If global warming continues unchecked, the heat that’s coming later this century in some parts of the world will bring “nearly unlivable” conditions for up to 3 billion people, a study released Monday said.
The authors predict that by 2070, much of the world’s population is likely to live in climate conditions that are “warmer than conditions deemed suitable for human life to flourish.”
The study warned that unless greenhouse gas emissions are curtailed, average annual temperatures will rise beyond the climate “niche” in which humans have thrived for 6,000 years.
That “niche” is equivalent to average yearly temperatures of roughly 52 to 59 Fahrenheit. The researchers found that people, despite all forms of innovations and migrations, have mostly lived in these climate conditions for several thousand years.
“We show that in a business-as-usual climate change scenario, the geographical position of this temperature niche is projected to shift more over the coming 50 years than it has moved (in the past 6,000 years),” the study warned.
The future scenario used in the paper is one in which atmospheric concentrations of greenhouse gases are high. The burning of fossil fuels such as coal, oil and gas releases “greenhouse” gases such as carbon dioxide (CO2) and methane into Earth’s atmosphere and oceans. The emissions have caused the planet’s temperatures to rise to levels that cannot be explained by natural factors, scientists report.
Temperatures over the next few decades are projected to increase rapidly as a result of human greenhouse gas emissions.
Without climate mitigation or migration, by 2070 a substantial part of humanity will be exposed to average annual temperatures warmer than nearly anywhere today, the study said. These brutally hot climate conditions are currently experienced by just 0.8% of the global land surface, mostly in the hottest parts of the Sahara Desert, but by 2070 the conditions could spread to 19% of the Earth’s land area.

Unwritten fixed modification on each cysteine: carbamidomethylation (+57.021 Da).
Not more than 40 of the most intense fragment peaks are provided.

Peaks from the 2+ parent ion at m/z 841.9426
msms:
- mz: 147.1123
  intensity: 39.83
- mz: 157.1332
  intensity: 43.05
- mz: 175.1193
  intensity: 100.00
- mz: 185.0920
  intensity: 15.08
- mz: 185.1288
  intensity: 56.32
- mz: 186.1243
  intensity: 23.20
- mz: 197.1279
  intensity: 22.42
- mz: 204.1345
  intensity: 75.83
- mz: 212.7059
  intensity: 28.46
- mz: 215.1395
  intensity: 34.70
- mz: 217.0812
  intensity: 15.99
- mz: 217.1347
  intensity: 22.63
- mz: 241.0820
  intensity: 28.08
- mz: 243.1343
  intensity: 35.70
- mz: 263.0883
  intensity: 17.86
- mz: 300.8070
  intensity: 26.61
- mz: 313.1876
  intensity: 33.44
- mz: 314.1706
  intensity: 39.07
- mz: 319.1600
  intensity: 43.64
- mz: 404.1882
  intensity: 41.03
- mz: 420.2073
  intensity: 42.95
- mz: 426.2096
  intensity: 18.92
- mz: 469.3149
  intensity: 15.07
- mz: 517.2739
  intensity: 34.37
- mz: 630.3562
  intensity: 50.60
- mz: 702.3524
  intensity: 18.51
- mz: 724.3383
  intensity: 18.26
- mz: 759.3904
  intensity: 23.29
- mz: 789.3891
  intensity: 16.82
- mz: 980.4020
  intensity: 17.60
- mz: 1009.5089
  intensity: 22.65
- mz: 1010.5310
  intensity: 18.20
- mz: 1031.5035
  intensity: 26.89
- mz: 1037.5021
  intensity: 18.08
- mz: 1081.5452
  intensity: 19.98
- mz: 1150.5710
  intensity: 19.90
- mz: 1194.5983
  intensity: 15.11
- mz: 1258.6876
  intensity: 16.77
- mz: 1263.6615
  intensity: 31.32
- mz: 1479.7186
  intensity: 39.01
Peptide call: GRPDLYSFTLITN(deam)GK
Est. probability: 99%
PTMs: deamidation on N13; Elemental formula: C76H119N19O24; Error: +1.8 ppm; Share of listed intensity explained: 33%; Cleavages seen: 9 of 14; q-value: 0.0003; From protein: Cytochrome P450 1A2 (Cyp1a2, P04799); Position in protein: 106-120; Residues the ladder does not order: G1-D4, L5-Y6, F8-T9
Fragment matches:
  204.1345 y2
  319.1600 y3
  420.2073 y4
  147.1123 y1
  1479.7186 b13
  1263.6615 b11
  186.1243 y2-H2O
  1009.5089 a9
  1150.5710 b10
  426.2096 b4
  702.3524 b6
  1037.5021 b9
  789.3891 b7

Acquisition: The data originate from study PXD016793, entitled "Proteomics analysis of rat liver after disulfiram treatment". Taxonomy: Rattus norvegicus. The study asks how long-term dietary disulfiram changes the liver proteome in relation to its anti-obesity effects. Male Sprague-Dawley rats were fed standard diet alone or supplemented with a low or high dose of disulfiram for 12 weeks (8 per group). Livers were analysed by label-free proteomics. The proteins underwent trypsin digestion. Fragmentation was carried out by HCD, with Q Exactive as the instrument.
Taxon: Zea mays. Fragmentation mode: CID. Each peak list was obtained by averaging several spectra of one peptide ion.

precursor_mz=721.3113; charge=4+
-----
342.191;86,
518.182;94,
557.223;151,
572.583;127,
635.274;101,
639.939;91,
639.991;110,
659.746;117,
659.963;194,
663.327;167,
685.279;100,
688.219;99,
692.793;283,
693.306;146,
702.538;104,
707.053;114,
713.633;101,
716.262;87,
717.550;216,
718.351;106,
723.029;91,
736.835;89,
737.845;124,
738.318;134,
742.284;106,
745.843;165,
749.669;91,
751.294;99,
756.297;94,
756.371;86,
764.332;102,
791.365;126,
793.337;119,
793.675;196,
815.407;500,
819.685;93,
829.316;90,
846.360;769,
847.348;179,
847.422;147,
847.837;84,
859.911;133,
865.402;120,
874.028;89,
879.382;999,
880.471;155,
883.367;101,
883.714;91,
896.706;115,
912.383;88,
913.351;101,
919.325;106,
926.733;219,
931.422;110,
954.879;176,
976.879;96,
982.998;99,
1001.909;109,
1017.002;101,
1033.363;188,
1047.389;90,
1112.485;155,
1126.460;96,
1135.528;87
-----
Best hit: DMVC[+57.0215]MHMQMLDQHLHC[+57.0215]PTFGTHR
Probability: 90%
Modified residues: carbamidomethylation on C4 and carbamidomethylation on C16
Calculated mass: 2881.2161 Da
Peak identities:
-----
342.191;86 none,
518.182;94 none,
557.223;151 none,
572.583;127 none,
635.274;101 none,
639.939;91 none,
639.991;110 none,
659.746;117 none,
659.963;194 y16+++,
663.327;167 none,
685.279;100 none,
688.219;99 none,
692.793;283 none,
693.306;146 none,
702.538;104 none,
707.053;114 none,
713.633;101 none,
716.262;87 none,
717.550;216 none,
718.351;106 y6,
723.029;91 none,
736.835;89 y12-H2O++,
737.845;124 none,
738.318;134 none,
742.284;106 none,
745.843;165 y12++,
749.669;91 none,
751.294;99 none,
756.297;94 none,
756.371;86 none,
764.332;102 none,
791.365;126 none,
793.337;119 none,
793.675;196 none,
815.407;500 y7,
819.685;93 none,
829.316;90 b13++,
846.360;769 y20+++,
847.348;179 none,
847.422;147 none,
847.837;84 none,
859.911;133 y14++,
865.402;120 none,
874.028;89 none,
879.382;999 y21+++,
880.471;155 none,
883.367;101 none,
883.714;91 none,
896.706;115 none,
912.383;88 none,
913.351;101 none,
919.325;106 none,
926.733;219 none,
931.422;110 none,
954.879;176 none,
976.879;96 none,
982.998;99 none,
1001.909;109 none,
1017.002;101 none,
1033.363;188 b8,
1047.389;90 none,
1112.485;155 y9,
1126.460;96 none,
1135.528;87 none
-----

This includes large portions of northern Africa, the Middle East, northern South America, South Asia, and parts of Australia.
“Large areas of the planet would heat to barely survivable levels and they wouldn’t cool down again,” said study co-author Marten Scheffer of Wageningen University in the Netherlands. “Not only would this have devastating direct effects, it leaves societies less able to cope with future crises like new pandemics. The only thing that can stop this happening is a rapid cut in carbon emissions.”
Rapid reductions in greenhouse gas emissions could halve the number of people exposed to such hot conditions. “The good news is that these impacts can be greatly reduced if humanity succeeds in curbing global warming,” said study co-author Tim Lenton, a climate specialist from the University of Exeter in the United Kingdom.
“Our computations show that each degree warming (Celsius) above present levels corresponds to roughly 1 billion people falling outside of the climate niche,” Lenton said. “It is important that we can now express the benefits of curbing greenhouse gas emissions in something more human than just monetary terms.”
The study, which was prepared by an international research team of archaeologists, ecologists and climate scientists, was published Monday in the peer-reviewed journal Proceedings of the National Academy of Sciences.